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Concern raised about tension, abuse of expats in BVI

An international organization said expats have raised concern that they are being abused especially at the workplace more often than reported in the British Virgin Islands (BVI), adding that there also is an issue with tension in the territory.

The tension exists between expats and natives of the BVI, said the United Nations Children’s Fund (UNICEF) in a 2016 report that was tabled in the House of Assembly a few days ago.

“Despite a substantial presence of immigrants in the territory for many years, there is an implicit tension between those who ‘belong’ to the British Virgin Islands and those who do ‘not belong’. Sometimes, this tension is not so tacit,” UNICEF said.

It made reference to a section of the BVI’s Social Sector Report and Implementation Plan 2011, which reads: “Social tension is evident in everyday life as BVIslanders and non-BVIslanders attempt to peacefully co-exist. The issue of BVIslanders and non-BVIslanders needs to be decisively resolved in a just manner, since the impacts are felt in all the social services, inter-personal and inter-group, and intra-community relations.”

UNICEF, in its assessment, stated that the tension in the territory leads to the exclusion of expats from different areas of the society.

“This tension leads to the unspoken exclusion of non-belongers in different aspects of the society, and in public services and public jobs offered by the government. With few exceptions that include some health, teaching and police jobs, most government managerial jobs are filled by belongers. Belongership also determines the access that families have to social welfare benefits and to the right to vote and buy land,” UNICEF further said.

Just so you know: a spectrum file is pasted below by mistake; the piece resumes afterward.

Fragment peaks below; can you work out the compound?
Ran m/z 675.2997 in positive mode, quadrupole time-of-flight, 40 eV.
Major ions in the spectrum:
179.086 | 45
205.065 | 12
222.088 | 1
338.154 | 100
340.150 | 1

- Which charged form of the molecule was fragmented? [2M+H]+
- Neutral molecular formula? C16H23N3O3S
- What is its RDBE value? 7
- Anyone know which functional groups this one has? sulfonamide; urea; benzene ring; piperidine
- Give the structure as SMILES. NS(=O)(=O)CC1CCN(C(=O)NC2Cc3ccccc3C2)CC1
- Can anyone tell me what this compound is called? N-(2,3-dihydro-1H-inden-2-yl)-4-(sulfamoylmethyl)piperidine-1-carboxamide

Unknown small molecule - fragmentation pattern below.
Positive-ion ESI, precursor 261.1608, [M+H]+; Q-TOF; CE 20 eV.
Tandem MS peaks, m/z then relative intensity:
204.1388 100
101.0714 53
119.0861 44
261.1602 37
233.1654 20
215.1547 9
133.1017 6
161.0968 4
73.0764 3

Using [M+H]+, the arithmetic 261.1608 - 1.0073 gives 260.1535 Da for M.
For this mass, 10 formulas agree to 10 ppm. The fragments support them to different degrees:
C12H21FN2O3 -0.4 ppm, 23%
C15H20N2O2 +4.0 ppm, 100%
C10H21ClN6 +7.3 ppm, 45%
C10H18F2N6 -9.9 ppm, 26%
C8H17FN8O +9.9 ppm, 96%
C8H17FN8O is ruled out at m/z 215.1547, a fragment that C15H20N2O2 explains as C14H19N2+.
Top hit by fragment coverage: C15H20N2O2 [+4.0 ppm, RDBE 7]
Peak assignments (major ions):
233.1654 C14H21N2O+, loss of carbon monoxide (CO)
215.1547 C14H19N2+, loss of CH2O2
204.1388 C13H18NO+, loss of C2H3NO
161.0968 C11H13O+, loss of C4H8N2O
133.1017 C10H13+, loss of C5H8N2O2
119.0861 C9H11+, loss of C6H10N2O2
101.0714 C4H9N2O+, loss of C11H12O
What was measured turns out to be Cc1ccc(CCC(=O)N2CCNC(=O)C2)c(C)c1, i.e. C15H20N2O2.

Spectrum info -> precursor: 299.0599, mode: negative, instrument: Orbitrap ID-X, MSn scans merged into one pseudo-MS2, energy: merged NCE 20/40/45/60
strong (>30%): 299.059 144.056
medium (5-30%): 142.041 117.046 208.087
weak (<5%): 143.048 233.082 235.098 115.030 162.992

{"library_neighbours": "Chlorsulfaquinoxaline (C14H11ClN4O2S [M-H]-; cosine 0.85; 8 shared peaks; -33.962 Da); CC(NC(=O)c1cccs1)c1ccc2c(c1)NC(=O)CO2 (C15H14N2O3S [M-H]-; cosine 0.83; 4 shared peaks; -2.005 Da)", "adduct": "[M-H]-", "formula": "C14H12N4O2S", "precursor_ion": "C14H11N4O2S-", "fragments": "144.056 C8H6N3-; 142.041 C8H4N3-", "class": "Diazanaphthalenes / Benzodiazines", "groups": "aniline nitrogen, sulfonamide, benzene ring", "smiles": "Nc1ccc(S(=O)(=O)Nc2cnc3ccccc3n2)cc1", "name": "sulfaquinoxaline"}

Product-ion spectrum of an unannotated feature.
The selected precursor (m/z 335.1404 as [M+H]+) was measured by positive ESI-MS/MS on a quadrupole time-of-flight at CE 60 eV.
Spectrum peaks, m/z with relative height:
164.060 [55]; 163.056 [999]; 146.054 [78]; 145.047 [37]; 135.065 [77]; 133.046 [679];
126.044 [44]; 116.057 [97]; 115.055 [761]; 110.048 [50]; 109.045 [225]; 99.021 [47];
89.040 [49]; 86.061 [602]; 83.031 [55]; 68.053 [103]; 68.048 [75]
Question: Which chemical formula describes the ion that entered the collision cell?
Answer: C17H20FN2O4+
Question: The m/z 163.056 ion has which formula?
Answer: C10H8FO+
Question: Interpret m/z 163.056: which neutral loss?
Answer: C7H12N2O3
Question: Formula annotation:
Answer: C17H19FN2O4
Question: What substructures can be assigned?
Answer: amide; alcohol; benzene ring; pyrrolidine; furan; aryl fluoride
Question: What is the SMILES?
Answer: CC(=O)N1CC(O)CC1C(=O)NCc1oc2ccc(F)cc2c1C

The international organization, in the meantime, noted that migration has always been a reality in the BVI, adding that “about half the households have at least one member who has migrated in the past”.

But UNICEF said a number of expats who live and work in the territory have complained about being abused, especially by employers.

It explained, “A work permit is not an authorization for the person (expat) to work in the territory; rather, it is an authorization for the person to work in a specific job, for a specific person or company. Moreover, the permit has to be renewed annually.”

“According to the [UNICEF] interviewees, employers use this [work permit] process to justify low salaries and hide abuses committed against non-belonger employees. For example, interviewees said that sexual abuse and violence against non-belonger women by employers is more frequent than is reported. However, victims are afraid to come forward since their permanency depends on a good relationship with their employer,” UNICEF further said in its report entitled: Situation Analysis of Children in the British Virgin Islands.

UNICEF noted that BVI belongers usually have United Kingdom passport that ‘facilitates’ their migration to other countries such as Canada, the United States, and the United Kingdom.

On the flip side, other people come to the BVI due to socio-economic reasons, UNICEF said.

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